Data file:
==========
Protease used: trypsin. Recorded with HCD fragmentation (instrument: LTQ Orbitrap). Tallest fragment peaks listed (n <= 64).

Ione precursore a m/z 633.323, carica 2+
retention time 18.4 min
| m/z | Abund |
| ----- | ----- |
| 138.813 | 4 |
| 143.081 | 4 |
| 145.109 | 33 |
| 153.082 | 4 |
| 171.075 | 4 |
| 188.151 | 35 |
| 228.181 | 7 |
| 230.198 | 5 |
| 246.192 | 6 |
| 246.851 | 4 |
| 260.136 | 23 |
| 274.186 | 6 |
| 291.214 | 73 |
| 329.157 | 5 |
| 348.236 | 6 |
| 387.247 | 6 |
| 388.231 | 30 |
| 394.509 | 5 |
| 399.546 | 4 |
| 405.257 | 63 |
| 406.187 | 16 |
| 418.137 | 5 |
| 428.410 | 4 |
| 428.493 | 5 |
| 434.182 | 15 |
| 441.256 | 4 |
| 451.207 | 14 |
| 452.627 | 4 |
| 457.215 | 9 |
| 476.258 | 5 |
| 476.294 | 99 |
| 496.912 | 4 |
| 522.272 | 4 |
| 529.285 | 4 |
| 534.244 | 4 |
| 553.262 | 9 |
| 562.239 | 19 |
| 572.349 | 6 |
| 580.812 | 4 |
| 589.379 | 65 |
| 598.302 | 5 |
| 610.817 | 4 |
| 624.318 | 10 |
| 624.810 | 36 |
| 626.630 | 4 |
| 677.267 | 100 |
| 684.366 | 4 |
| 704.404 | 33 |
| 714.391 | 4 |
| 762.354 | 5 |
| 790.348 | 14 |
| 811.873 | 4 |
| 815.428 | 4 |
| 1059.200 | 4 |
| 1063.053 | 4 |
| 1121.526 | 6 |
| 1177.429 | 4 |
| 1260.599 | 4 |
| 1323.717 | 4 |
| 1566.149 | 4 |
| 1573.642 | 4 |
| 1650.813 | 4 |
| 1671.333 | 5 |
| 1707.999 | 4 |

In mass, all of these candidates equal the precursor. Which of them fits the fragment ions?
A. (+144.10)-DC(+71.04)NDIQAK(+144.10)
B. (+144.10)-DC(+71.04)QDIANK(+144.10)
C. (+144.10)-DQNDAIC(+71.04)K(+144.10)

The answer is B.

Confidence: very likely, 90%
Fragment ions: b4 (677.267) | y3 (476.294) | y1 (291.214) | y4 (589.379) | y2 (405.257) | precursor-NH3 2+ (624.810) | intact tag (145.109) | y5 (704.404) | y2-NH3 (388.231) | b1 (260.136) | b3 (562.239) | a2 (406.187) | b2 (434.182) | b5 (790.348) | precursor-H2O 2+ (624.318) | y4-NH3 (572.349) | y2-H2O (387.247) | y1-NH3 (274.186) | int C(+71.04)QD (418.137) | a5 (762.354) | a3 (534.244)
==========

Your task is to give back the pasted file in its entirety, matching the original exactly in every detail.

Protease used: trypsin. Recorded with HCD fragmentation (instrument: LTQ Orbitrap). Tallest fragment peaks listed (n <= 64).

Ione precursore a m/z 633.323, carica 2+
retention time 18.4 min
| m/z | Abund |
| ----- | ----- |
| 138.813 | 4 |
| 143.081 | 4 |
| 145.109 | 33 |
| 153.082 | 4 |
| 171.075 | 4 |
| 188.151 | 35 |
| 228.181 | 7 |
| 230.198 | 5 |
| 246.192 | 6 |
| 246.851 | 4 |
| 260.136 | 23 |
| 274.186 | 6 |
| 291.214 | 73 |
| 329.157 | 5 |
| 348.236 | 6 |
| 387.247 | 6 |
| 388.231 | 30 |
| 394.509 | 5 |
| 399.546 | 4 |
| 405.257 | 63 |
| 406.187 | 16 |
| 418.137 | 5 |
| 428.410 | 4 |
| 428.493 | 5 |
| 434.182 | 15 |
| 441.256 | 4 |
| 451.207 | 14 |
| 452.627 | 4 |
| 457.215 | 9 |
| 476.258 | 5 |
| 476.294 | 99 |
| 496.912 | 4 |
| 522.272 | 4 |
| 529.285 | 4 |
| 534.244 | 4 |
| 553.262 | 9 |
| 562.239 | 19 |
| 572.349 | 6 |
| 580.812 | 4 |
| 589.379 | 65 |
| 598.302 | 5 |
| 610.817 | 4 |
| 624.318 | 10 |
| 624.810 | 36 |
| 626.630 | 4 |
| 677.267 | 100 |
| 684.366 | 4 |
| 704.404 | 33 |
| 714.391 | 4 |
| 762.354 | 5 |
| 790.348 | 14 |
| 811.873 | 4 |
| 815.428 | 4 |
| 1059.200 | 4 |
| 1063.053 | 4 |
| 1121.526 | 6 |
| 1177.429 | 4 |
| 1260.599 | 4 |
| 1323.717 | 4 |
| 1566.149 | 4 |
| 1573.642 | 4 |
| 1650.813 | 4 |
| 1671.333 | 5 |
| 1707.999 | 4 |

In mass, all of these candidates equal the precursor. Which of them fits the fragment ions?
A. (+144.10)-DC(+71.04)NDIQAK(+144.10)
B. (+144.10)-DC(+71.04)QDIANK(+144.10)
C. (+144.10)-DQNDAIC(+71.04)K(+144.10)

The answer is B.

Confidence: very likely, 90%
Fragment ions: b4 (677.267) | y3 (476.294) | y1 (291.214) | y4 (589.379) | y2 (405.257) | precursor-NH3 2+ (624.810) | intact tag (145.109) | y5 (704.404) | y2-NH3 (388.231) | b1 (260.136) | b3 (562.239) | a2 (406.187) | b2 (434.182) | b5 (790.348) | precursor-H2O 2+ (624.318) | y4-NH3 (572.349) | y2-H2O (387.247) | y1-NH3 (274.186) | int C(+71.04)QD (418.137) | a5 (762.354) | a3 (534.244)